Catching Up With 2018
Last year was a great year for movies, however, for the most part the movies that I like the most missed out on awards and nominations even though many of them were prestige films. Last year I extended my list to 30 movies, and this year I'm going to reel that back in to 25 of the very best of 2018. If you feel you're missing out, I've got everything ranked on Letterboxd.
1. Death of Stalin
This doesn’t even have a Blu Ray release in the US. It’s insanely funny, darkly satirical and a unique historical look at a time that we don't see very often in film. The humor, style, casting and intense drama are something special. It's an overlooked movie for 2018, but it's also a great movie that will live on for a long time.
Steve McQueen has such a great track record with his filmography. 12 Years a Slave was a rare movie that was the best of the year and actually won the Best Picture Oscar. Widows didn’t get any awards love despite a very complex story mixing crime and politics with great acting from a deep cast.
3. Spider-Man into the Spider-Verse
There isn’t another animated movie like this and there isn’t another comic book movie that captures the nature of print comics. It isn’t just a uniquely made movie, it’s also one of the most entertaining and funny movies of the year and the best Spider-Man movie ever.
4. Avengers Infinity War
It’s amazing how this brought together ten years and so many superhero movies into one event. It isn’t all smashed together, either, it’s a cohesive movie that brings together so many stories and stories into one conclusion. It’s an entertaining ride that ends in an absolute gut punch.
5. If Beale Street Could Talk
Speaking of gut punches, Beale Street gives little touches of beauty and hope before showing that it is not just the story of one man, one couple, one family, but of black men, the police, and the legal system. This has one of the best scores of any movie in 2018.
6. The Ballad of Buster Scruggs
I love westerns and I love Coen Brothers movies. This episodic film gives such a broad swath in it’s western world of death. It’s amazing that with so many different stories, there really isn’t a less than interesting story in the lot.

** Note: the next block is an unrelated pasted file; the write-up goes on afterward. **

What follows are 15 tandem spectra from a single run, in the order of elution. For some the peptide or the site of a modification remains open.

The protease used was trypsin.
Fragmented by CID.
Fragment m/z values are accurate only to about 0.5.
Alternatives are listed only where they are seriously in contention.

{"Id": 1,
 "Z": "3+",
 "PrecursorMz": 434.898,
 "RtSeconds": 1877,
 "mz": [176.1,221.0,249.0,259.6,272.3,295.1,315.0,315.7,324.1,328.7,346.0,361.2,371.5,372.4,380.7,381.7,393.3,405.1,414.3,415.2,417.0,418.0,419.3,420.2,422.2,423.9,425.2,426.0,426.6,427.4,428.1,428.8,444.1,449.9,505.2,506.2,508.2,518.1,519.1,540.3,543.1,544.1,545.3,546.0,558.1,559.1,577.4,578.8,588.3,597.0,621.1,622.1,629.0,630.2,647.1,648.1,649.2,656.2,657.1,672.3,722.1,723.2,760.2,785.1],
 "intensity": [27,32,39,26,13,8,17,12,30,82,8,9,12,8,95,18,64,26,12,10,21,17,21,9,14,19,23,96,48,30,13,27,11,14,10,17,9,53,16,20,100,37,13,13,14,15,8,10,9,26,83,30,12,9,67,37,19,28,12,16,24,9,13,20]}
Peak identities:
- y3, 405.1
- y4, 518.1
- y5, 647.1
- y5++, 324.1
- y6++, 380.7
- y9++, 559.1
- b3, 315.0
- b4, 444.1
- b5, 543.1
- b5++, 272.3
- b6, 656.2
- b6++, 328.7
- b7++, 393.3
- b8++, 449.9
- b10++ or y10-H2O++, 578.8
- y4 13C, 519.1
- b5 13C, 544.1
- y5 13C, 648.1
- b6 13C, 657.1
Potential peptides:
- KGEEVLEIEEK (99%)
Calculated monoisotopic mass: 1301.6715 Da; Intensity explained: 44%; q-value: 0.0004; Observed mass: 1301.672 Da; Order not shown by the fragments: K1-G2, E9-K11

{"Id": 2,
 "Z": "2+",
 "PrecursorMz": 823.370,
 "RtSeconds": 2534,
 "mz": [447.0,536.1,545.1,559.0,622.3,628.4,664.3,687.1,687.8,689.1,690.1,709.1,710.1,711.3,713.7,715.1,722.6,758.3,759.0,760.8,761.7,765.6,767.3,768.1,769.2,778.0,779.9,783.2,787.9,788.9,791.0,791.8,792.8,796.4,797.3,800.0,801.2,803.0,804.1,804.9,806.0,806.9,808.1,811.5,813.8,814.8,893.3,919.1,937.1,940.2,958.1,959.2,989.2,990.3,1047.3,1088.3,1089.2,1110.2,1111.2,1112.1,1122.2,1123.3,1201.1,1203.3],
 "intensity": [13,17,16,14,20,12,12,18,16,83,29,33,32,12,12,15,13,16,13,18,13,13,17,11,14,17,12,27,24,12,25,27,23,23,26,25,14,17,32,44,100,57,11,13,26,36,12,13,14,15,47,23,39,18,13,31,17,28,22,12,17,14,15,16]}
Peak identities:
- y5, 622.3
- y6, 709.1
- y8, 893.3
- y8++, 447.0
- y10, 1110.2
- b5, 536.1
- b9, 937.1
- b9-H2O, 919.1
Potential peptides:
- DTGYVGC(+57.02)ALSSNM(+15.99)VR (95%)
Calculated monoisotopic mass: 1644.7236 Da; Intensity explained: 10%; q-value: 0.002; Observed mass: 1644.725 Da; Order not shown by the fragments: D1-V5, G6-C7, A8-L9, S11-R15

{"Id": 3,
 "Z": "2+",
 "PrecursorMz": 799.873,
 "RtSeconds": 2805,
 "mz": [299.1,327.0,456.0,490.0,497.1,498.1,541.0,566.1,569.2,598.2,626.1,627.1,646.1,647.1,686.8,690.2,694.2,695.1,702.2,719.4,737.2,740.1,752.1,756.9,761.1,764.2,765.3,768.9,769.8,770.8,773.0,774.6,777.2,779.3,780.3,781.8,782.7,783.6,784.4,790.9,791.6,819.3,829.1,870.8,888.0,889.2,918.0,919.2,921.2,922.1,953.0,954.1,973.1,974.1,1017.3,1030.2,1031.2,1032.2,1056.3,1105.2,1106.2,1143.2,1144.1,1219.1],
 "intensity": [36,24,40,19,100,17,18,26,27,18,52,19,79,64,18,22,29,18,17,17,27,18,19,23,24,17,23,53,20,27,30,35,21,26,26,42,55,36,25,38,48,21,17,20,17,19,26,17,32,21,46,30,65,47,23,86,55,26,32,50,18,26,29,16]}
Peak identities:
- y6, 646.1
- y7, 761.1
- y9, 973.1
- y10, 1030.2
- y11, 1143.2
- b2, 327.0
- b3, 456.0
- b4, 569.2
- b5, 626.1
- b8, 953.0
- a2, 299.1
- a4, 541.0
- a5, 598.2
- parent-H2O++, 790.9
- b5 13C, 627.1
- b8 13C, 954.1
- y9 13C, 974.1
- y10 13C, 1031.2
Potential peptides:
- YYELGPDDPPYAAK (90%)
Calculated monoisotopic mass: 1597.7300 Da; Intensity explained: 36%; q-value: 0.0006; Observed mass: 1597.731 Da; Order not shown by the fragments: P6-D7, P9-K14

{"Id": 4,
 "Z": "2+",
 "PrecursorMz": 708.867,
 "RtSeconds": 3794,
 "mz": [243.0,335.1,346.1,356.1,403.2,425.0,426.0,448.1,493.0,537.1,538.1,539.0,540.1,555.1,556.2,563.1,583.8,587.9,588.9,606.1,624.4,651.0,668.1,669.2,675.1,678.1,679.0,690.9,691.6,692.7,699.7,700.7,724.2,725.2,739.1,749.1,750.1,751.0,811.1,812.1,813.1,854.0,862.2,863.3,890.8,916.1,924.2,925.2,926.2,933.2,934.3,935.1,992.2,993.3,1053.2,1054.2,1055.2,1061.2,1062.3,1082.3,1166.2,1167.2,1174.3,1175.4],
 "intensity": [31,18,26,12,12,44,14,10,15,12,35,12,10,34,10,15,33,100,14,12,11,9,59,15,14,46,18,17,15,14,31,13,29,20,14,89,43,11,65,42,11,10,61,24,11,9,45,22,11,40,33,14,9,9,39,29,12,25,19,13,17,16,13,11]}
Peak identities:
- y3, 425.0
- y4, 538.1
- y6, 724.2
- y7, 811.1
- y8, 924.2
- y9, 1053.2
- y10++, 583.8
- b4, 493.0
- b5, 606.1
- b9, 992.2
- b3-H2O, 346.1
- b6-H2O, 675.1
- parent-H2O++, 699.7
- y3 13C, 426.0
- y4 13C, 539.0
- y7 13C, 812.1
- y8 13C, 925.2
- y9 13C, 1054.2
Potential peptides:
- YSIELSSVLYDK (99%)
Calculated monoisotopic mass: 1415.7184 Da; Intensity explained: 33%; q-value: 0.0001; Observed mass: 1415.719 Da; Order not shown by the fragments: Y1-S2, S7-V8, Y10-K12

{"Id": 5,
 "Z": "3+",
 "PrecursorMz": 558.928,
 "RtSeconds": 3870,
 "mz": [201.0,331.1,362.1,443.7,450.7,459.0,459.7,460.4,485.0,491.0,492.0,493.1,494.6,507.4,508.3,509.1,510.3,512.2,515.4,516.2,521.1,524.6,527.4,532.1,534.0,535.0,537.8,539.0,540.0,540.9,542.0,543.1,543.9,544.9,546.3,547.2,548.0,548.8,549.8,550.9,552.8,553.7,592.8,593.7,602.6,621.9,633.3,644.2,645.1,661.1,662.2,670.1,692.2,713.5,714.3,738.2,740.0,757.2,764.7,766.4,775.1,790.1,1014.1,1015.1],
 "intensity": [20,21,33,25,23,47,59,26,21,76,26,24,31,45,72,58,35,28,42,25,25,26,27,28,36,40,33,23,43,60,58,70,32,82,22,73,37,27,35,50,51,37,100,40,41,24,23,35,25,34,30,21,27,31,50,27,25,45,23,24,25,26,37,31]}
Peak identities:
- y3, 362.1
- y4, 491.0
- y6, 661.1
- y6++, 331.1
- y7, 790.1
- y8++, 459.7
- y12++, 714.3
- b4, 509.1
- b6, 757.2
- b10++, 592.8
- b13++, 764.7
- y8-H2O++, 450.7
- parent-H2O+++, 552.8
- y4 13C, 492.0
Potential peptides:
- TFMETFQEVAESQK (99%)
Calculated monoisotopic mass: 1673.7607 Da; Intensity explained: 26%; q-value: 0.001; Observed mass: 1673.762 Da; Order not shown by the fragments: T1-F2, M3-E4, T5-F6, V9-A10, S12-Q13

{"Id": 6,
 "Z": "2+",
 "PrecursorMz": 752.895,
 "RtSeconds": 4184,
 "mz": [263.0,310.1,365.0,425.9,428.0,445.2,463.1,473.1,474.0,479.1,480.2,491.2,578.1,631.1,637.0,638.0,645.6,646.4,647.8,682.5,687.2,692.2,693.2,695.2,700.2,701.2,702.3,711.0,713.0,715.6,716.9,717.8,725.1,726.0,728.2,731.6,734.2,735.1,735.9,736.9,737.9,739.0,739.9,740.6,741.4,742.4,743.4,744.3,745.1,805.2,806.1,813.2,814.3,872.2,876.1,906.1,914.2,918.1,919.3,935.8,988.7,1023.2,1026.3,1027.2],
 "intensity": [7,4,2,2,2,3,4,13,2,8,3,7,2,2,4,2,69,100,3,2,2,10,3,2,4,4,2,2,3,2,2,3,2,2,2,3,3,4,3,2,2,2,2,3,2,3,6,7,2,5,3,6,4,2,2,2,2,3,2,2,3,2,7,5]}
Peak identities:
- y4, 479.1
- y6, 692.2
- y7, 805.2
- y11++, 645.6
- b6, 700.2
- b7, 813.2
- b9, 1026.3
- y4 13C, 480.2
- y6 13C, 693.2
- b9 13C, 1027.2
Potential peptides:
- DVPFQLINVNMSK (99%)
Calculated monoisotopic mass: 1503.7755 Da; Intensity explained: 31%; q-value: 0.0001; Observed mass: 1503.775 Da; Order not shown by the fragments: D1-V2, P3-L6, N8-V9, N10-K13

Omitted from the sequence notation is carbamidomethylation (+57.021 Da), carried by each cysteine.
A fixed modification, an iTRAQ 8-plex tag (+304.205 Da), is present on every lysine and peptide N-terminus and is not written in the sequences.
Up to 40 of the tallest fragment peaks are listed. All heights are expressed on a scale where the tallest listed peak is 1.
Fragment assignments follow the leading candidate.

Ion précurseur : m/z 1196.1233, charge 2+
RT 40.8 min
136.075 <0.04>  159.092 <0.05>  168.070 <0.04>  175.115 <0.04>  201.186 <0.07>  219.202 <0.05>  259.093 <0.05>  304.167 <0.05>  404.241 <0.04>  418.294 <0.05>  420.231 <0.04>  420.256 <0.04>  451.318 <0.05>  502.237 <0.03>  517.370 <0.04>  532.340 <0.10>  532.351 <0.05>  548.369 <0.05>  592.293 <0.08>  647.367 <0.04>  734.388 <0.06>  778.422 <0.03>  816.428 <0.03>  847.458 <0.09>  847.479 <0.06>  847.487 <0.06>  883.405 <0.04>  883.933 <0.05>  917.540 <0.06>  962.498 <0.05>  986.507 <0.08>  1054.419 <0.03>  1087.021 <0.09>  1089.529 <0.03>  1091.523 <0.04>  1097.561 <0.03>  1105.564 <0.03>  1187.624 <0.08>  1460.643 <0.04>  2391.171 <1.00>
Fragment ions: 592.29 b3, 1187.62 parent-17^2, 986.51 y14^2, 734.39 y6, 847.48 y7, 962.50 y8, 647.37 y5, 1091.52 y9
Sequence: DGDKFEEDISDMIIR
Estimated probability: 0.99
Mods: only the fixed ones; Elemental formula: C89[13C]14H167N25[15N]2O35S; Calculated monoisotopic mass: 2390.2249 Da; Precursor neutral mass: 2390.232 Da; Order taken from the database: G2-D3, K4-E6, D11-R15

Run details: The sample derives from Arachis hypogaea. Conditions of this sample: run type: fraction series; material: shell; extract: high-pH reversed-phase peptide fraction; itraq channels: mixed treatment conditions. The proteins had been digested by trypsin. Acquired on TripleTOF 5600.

I didn’t quite expect this to be my favorite Oscar Best Picture nominated movie of the year. I have to admit that I haven’t seem much of the earliest Spike Lee movies. There were some of his movies that I really liked, some that were interesting but not my favorite, and some that were huge disappointments. BlacKkKlansman is an incredible movie about a police sting, that’s also about Klan culture, and then it makes a turn at the end to be partially a really effective documentary.
Filled with great performances, Adam McKay mixes genres and styles of storytelling to tell a recent history that is still quite fresh in our memories. This is the third movie on this list to have documentary aspects to it and it manages to make the Dick Cheney story understandable and personal but without letting him off the hook one bit.
9. First Reformed
Beautifully shot, the story is more than just an existential crisis of a small town minister, it twists into something darker. This has one of the most harrowing final scenes of anything in 2018, in imagery that will be referenced for decades in film history.
10. Free Solo
This is one of the more terrifying documentaries I have seen where there is no certainty whether we will see the subject survive the movie. Set in the endlessly scenic Yosemite National Park, we get a glimpse into the mind of a man who struggles to be thrilled, shocked or to connect with other people.
11. Love, Simon
I’m not always a fan of high school dramas, there were quite a few that came out this year that were fine but didn’t stick with me, but the theme of having a secret and living with it coming out ended up being so heartwarming. It also pulls a trick of never fully tipping its hand on the secrets of the other character without being withholding from the audience.
Soderbergh goes full Hitchcock in this thriller. I did not expect this movie to go in the directions that it does. Claire Foy had an incredible year of movies with this, First Man and her turn as Lisbeth Silander. This looks great, unsettling at times with the angles it was shot on an iPhone.
13. Black Panther
The side characters kind of steal the show from the titular hero. It’s a solid Marvel action movie while also being one of the most culturally packed movies of the year. Not only is it filled with Marvel easter eggs, there are also African and African American cultural references.
14. The Old Man And the Gun
An interesting real story of a bank robber addicted to the heist as well as breaking out of prison. This has one of the best montages of the year using footage from throughout Robert Redford’s career as a nice mid-movie tribute during his final acting role.